A Better Apologetics

Mosaic in the northern tympanon depicting Sain...
St. John Chrysostom (349-407 AD). Image via Wikipedia

I was reading a web article about Campus Crusades for Christ. I generally like CCC, although, like any group, there is plenty of room for criticism. The same could be said about Bill Bright, its founder. The article was pretty negative, but it had this quote made by Bill Bright:

“If they’re Muslims, Hindus, Buddhists, Jews, whatever, we don’t even try to put down other religions. We simply proclaim the truth as we know it” (3/18/96, Christian News, p. 15)

The thing I found very interesting was that this quote was meant as an attack on Bright. In other words it was good (presumably) to proclaim the truth, but unacceptable to not attack other religions at the same time.

I find it (again) interesting the assumption that attacking other religions is a necessary part of sharing the good news of Christ. Clearly, the good news implies that there is something wrong with the other religions, but some feel that this is not enough… the attack must be explicit, not just implicit.

I have been reading Roland Allen and David Bosch recently, both of whom argue for a positive presentation of the Gospel without attacking other faiths.

One of them (I can’t remember if it was Allen or Bosch) referred to St. John Chrysostom (AD 349-407) who was shocked that St. Paul did not attack other religions. Since some of the local religions in 1st Century Roman Empire were heavily debauched in practice, it seemed shocking to Chrysostom that Paul would not attack. In Athens, he even seemed to be rather accommodating, utilizing positive aspects of the Athenian intelligentsia for purpose of sharing the news of Christ.  He was disturbed by pagans who sought to treat him as a god, but even then, he corrected rather than attacked. Paul’s anger was saved for those inside (or on the periphery of) the church who sought to lead the faithful astray.

The same can be said of Christ. He commended the pagan who showed faith in Himself, but did not attack pagans for being pagans. His attacks, again, were saved for those in the temple and synagogue who were leading the faithful (or immature) astray.

That is not to say that Paul or Christ did not have a message for the pagan, but the message was positive, and did not assume that people should be attacked for ignorance in the truth.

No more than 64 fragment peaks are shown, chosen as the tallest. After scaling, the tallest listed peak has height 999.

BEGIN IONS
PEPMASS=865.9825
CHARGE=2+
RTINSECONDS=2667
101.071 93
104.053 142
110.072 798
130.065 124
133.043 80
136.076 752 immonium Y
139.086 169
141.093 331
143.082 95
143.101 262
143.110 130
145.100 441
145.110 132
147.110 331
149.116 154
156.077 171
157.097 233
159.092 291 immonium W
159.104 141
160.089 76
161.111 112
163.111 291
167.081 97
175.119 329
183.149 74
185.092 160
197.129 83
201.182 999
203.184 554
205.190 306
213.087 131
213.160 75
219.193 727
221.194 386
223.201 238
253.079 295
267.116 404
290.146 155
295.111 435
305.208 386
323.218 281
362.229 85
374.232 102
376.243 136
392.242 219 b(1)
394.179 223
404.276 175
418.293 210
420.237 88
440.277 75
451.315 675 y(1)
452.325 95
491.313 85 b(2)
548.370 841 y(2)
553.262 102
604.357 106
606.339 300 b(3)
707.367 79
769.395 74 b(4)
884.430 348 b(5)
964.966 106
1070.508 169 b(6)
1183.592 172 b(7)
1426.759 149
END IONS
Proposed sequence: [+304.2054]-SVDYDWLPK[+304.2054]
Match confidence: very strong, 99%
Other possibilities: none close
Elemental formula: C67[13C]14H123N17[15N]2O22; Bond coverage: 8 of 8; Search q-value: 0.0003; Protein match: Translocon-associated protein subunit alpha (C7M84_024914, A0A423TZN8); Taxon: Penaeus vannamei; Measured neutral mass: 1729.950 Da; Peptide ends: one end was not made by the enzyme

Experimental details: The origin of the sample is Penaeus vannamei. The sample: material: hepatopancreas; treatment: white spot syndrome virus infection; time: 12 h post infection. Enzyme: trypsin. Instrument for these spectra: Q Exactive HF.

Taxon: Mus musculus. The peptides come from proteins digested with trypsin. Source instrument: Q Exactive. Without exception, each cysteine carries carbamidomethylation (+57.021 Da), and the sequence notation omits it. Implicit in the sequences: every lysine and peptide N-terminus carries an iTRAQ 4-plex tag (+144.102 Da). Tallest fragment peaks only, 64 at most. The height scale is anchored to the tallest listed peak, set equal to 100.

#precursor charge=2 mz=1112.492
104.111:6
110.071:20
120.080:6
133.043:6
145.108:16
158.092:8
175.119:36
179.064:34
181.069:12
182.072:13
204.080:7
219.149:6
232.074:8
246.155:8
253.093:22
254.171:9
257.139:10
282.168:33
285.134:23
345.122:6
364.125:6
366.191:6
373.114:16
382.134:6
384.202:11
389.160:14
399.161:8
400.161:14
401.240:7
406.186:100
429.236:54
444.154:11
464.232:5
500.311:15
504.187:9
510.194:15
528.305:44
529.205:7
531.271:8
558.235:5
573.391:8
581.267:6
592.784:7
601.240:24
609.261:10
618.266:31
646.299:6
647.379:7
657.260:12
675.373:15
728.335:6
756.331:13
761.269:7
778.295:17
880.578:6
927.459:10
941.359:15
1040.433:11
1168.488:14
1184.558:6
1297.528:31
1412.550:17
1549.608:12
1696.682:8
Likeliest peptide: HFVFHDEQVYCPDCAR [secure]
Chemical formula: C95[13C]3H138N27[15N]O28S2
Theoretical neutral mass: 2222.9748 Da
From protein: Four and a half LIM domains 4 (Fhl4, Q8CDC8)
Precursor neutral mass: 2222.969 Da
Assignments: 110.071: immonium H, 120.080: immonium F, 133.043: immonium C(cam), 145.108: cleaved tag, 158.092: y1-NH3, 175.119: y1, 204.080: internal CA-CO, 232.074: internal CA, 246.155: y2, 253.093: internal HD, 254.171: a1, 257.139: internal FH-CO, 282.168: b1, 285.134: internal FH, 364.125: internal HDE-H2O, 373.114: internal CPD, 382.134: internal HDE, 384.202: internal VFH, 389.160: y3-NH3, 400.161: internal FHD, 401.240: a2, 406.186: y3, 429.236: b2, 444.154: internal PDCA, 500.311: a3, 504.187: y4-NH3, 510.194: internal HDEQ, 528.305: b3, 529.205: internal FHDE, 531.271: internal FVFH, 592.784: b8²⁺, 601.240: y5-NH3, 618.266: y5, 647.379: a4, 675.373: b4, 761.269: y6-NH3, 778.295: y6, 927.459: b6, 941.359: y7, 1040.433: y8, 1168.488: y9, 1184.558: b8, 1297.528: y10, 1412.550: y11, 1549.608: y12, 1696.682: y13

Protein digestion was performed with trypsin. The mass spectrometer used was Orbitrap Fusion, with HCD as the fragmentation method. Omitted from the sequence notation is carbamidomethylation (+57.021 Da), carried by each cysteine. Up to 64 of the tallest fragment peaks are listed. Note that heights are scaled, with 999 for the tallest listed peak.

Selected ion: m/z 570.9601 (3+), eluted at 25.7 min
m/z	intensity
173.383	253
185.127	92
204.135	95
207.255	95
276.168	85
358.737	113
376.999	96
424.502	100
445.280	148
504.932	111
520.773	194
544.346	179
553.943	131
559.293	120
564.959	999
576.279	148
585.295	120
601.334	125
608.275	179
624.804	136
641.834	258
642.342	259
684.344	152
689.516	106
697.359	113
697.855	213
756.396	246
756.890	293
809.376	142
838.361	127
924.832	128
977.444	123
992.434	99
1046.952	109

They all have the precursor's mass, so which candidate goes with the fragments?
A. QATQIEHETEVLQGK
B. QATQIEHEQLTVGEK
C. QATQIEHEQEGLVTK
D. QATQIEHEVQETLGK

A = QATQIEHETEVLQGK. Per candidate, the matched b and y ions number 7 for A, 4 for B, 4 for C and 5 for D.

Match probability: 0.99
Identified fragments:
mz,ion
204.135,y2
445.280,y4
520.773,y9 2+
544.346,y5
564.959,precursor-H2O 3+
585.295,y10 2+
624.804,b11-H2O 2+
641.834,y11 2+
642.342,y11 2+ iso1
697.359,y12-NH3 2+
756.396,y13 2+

Things began to change after the New Testament era. The Apology of Aristides, circa 125AD shows a bit of a shift. Aristides looked at Christians, Greeks, Barbarians, Egyptians, and Jews. He focuses on the truth of Christ, but does point out the errors of the other groups. That many not be wrong (pointing out the truth points out falsehood by implication), but at times Aristides goes beyond this. His comments about the Egyptians were especially negative and offensive. (Of course, these comments may have been more of a form of pandering to the recipient of the document.) By the time of John Chrysostom (golden tongue), an apology to the faith appeared to require attacking those who believe otherwise.

Here are some questions:

1.  Can we have interfaith dialogue showing mutual respect without relativizing our convictions?

2. Can we express the superiority of God’s Word (the Holy Bible) without publicly burning or insulting the works of other religions?

3.  Are we able to follow the guidelines of I Peter 3:15-16 both in our communities, AND on the Web.

So what is I Peter 3:15-16?  “Honor Christ and let him be the Lord of your life. Always be ready to give an answer when someone asks you about your hope. Give a kind and respectful answer and keep your conscience clear. This way you will make people ashamed for saying bad things about your good conduct as a follower of Christ.” (CEV)

The question is: How do we create a better, a more positive, AND a more effective Christian apologetic?

2 thoughts on “A Better Apologetics

  1. Pingback: A Better Apologetics « MMM — Munson Mission Musings « Articles « Theology of Ministry

  2. Pingback: Aristides for Today « MMM — Munson Mission Musings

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